Jodi Arias' former lawyer, Kirk Nurmi, writes in his newly released book that he was forced to represent a manipulative and intimidating client who was sexually inappropriate and "very disturbed."
He explains the title of the book, "Trapped with Ms. Arias," in the introduction, saying the five-year case took an emotional toll on him and prompted him to give up his job at the public defender's office just to get away from Arias – a move the courts ultimately shot down by ordering him to stay on the case.
"Once I had a sense of where this case was going, I was willing to give up a job … simply to get away from Ms. Arias, and when I did not get away, I realized that I was truly trapped on her case, which also meant I was trapped with her," Nurmi wrote.
"To fully get a visual of what Ms. Arias did to my brain you would have to find some fecal matter, throw it into the pan, add a chopped up dead rat and scramble the whole mess up. Once completely cooked this concoction would then approximate the effect that Ms. Arias would have on my brain."
Nurmi also criticizes the way he was portrayed as an Arias sympathizer, something he discussed with HuffPost on Tuesday.
"A lot of people don't understand that I was assigned the case as a public defender," he said. "A lot of people think I chose her specifically. Attorneys that do cases like this aren't endorsing what their clients did. They aren't endorsing murder [and] they're not defending their conduct. They are defending their rights and I think the public at large should probably have a better understanding of that."
The 326-page book describes how Arias attempted to manipulate everyone, including him, with sex appeal, lies and intimidation. He writes she was "more than a bit flirtatious at times."
Inappropriate behavior, Nurmi wrote, was a common theme in his interactions with the bespectacled murderess, who tried to turn her elaborate sex life into a defense for the brutal killing of her ex-boyfriend, Travis Alexander.
"I could have ignored all this stuff that I really did not care to listen to, but listen I did for the most part," he wrote. "That is not to say that I did not have my limits. I remember one discussion I had with Ms. Arias that related to her sexual escapades with Mr. Alexander. Certainly a relevant topic given the facts of the case, but ... Ms. Arias decided that she wanted to inform me of the current state of her vaginal grooming."
Nurmi writes he quickly shut Arias down, as her "sole goal was to manipulate me into acting in accordance with her wishes."
"I was the most significant male relationship in her life. I took that to mean that in her sick twisted mind, Ms. Arias saw me as her boyfriend. Putting two and two together, this meant that Ms. Arias did not care if I saw her naked because she viewed me as her boyfriend. Sadly, the fact that your client creeps you out is not reason to file a motion to withdraw, trust me I filed many of those motions in this case and 'she creeps me out' is not a viable legal motion. Trust me, if it was, I would have filed it."
Intimidation, Nurmi said, surfaced when he wouldn't bend to Arias' will.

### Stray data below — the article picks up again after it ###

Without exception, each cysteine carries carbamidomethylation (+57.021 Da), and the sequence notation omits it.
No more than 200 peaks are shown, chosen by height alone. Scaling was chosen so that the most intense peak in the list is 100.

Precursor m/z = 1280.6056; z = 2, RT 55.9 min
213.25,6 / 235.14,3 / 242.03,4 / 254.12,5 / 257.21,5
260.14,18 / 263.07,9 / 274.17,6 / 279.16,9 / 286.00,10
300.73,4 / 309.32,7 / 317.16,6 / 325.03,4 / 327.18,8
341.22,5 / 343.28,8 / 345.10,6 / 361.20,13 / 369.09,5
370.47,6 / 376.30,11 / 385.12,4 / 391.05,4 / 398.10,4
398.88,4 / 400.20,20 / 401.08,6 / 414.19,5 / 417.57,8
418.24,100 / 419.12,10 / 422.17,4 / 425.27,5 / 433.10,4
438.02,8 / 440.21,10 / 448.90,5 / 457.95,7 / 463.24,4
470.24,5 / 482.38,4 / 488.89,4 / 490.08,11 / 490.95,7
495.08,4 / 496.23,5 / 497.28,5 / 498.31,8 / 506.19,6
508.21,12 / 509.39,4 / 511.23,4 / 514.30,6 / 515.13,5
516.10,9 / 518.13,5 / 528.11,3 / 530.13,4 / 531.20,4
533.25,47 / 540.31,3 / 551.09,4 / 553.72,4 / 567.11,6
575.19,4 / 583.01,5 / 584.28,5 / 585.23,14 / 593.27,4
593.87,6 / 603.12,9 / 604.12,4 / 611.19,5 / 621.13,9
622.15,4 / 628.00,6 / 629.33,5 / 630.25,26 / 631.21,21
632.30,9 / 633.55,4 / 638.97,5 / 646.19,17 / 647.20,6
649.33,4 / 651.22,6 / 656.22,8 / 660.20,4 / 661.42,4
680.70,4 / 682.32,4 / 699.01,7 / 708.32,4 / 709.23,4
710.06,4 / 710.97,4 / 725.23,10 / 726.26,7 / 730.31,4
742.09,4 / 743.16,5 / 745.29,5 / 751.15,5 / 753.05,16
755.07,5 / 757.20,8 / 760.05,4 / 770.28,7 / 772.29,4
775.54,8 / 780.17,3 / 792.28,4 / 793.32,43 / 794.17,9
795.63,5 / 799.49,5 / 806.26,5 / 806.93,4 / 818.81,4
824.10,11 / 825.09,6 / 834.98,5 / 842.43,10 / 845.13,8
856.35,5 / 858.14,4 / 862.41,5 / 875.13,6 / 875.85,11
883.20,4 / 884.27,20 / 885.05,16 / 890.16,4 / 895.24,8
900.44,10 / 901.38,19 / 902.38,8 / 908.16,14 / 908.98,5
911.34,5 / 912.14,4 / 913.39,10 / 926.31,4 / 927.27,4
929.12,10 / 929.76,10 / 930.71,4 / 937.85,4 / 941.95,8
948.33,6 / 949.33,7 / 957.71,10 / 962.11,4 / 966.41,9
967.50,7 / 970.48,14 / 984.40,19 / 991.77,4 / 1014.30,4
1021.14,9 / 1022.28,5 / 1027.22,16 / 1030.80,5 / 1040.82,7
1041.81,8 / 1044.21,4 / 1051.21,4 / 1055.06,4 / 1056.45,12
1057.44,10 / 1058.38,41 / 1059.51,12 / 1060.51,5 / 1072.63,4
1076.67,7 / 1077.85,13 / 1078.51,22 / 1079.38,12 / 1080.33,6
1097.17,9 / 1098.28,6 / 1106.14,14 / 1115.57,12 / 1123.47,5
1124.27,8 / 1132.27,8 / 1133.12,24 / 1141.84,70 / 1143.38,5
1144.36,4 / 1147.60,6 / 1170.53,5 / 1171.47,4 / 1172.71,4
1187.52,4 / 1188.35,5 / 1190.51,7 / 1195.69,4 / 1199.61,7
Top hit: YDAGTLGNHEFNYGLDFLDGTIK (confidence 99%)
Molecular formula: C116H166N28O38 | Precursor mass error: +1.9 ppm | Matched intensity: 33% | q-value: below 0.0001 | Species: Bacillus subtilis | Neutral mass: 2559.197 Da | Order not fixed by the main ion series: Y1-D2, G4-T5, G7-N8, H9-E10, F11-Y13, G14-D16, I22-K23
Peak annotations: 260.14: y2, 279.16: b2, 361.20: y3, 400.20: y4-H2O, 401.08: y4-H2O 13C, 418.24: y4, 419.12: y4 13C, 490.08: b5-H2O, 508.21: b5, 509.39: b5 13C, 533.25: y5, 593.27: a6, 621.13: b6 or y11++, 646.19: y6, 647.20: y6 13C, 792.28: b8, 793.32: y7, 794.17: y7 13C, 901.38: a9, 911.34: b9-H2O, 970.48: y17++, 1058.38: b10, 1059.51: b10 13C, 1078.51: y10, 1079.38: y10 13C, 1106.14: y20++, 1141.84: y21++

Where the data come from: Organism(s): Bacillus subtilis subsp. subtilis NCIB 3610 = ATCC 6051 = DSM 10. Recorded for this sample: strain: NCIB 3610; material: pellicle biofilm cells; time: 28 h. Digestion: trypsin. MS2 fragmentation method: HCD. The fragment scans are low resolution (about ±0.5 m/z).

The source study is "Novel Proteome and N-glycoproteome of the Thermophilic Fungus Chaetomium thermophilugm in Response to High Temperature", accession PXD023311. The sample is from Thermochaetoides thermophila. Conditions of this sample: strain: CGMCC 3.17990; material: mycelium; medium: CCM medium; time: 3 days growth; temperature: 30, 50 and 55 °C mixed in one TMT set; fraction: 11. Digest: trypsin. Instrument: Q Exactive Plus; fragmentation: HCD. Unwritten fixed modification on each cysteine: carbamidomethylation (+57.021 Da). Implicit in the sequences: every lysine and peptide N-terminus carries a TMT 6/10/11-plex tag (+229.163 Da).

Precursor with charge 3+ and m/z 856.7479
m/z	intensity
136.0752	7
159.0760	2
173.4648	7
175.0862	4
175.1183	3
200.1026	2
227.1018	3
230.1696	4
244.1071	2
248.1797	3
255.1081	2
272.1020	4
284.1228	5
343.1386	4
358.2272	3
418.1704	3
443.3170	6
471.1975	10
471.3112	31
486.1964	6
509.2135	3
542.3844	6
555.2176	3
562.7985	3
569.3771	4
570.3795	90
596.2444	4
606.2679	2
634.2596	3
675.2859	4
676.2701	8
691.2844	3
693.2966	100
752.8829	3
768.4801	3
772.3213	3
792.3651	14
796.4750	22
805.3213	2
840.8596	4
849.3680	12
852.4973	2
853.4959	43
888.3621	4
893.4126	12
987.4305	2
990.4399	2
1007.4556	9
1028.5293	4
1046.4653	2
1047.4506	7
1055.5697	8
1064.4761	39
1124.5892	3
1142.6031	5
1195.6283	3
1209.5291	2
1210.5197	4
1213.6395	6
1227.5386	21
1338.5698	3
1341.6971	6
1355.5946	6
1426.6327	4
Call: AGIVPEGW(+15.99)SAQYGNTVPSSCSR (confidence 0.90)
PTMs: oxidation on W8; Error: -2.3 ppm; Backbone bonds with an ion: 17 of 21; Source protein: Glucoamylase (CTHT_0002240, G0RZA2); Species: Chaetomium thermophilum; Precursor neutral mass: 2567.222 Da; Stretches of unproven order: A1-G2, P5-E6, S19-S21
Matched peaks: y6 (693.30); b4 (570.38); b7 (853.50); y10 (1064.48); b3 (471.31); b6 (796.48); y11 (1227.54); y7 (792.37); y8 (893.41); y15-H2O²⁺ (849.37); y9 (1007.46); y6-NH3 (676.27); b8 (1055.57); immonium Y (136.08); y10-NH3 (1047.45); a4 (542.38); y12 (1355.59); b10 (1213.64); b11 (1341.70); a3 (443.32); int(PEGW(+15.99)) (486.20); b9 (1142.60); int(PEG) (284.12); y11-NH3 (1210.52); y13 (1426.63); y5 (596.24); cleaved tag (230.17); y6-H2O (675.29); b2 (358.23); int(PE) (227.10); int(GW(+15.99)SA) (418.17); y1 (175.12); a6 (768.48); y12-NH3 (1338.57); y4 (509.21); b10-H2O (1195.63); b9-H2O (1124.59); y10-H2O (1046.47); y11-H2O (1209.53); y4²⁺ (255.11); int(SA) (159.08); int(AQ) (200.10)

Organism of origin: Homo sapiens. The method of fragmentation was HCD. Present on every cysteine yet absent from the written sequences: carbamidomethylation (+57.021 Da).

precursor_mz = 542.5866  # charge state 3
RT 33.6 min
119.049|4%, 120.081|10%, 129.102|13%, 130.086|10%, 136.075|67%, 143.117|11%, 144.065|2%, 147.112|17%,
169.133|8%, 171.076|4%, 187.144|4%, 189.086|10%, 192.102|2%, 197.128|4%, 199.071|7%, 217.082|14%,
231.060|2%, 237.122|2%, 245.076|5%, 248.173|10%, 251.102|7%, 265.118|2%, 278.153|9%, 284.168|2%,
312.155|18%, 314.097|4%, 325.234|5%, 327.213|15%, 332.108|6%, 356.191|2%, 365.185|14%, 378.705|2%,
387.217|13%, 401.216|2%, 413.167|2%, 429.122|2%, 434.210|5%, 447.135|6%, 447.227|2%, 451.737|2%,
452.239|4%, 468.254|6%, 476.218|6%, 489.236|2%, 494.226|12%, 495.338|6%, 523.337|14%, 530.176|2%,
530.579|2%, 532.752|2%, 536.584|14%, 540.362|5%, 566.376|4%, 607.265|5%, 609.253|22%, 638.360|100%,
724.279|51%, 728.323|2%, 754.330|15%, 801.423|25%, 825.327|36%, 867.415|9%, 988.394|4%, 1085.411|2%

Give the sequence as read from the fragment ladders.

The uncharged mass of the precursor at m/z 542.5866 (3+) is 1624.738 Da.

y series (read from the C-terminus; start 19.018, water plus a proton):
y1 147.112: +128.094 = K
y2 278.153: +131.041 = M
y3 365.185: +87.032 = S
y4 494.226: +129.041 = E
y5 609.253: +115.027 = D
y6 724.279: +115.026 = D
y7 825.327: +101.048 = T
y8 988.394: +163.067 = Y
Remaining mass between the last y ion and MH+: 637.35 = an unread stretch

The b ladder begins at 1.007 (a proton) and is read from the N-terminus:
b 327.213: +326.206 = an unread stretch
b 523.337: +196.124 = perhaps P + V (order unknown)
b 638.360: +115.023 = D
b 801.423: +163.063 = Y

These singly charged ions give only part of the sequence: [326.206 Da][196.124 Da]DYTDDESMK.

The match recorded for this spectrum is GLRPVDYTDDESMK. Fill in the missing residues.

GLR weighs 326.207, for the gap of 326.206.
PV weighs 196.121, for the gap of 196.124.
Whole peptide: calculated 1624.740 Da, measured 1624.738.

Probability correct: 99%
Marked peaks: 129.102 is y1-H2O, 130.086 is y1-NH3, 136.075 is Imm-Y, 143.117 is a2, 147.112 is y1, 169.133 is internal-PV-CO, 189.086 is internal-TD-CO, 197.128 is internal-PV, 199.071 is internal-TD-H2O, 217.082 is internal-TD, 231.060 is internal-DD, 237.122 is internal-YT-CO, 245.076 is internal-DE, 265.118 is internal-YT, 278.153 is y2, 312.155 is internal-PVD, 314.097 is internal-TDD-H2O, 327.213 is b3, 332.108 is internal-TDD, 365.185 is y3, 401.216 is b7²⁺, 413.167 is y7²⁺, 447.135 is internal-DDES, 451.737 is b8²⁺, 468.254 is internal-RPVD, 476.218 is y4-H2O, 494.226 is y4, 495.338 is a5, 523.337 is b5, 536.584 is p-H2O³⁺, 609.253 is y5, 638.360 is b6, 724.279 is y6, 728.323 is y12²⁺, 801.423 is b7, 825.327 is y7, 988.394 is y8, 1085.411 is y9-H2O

"Ms. Arias informed me in no uncertain terms that she was going to speak about me in very unfavorable terms at the jail so that none of her fellow inmates would want to hire me," Nurmi wrote in his book. "She wanted all my time. In her mind ... I was to be her personal lawyer and she was not willing to share me with other clients even if she had to lie about me to keep other clients away."
Arias, 35, was convicted of first-degree murder in May 2013 for Alexander's death. However, the jury deadlocked on whether to send her to death row. A penalty phase retrial also ended in deadlock, resulting in Arias receiving a life sentence for Alexander's slaying. She's serving her time in an Arizona prison and couldn't be reached for comment Wednesday.
During Arias' trial, her sex life took center stage and most of the lurid details — the sex games, the role playing, the dirty pillow talk — came directly from the defendant's lips in 18 days of testimony on national TV.
She sought to convince the jury that she was an emotionally and physically battered woman, forced to succumb to her boyfriend's every whim. On the night of June 4, 2008, when she shot Alexander in the head, stabbed him more than two dozen times, slit his throat from ear to ear, and left his naked body on the floor of his shower, she was in a "fog," she said.
Prosecutor Juan Martinez – who has authored his own book, "Conviction: The Untold Story of Putting Jodi Arias Behind Bars" -- depicted her at trial as a liar and a narcissist, obsessed with the man who tried to break up with her.
It was the salacious details of the case, Nurmi told HuffPost, that likely garnered the massive amount of public interest in the case.
"It was probably one of the first trials [since] Casey Anthony to have such intense exposure," Nurmi told HuffPost. "Ultimately, what happened in the end to Travis Alexander is a tragedy, but it's different in the sense that there was a sexual relationship and I'm assuming that's why it got people's interest."
Nurmi details in the book his own theory of what happened inside Alexander's home the night he was killed – a theory, he acknowledges, not everyone might agree with.
"My book is really for people that are open to having what they think about the case challenged a little bit," he said. "It's for those who are open to hearing a different perspective. Those who want their beliefs [reinforced] may not find much of an interest in it."
Nurmi's book -- the first of three he plans to write on the case -- is available on Kindle and in paperback at Amazon.com.
"The second book will cover the first trial," he said. "I'm calling it 'From Trial To Mistrial.' The third book will cover everything beyond that."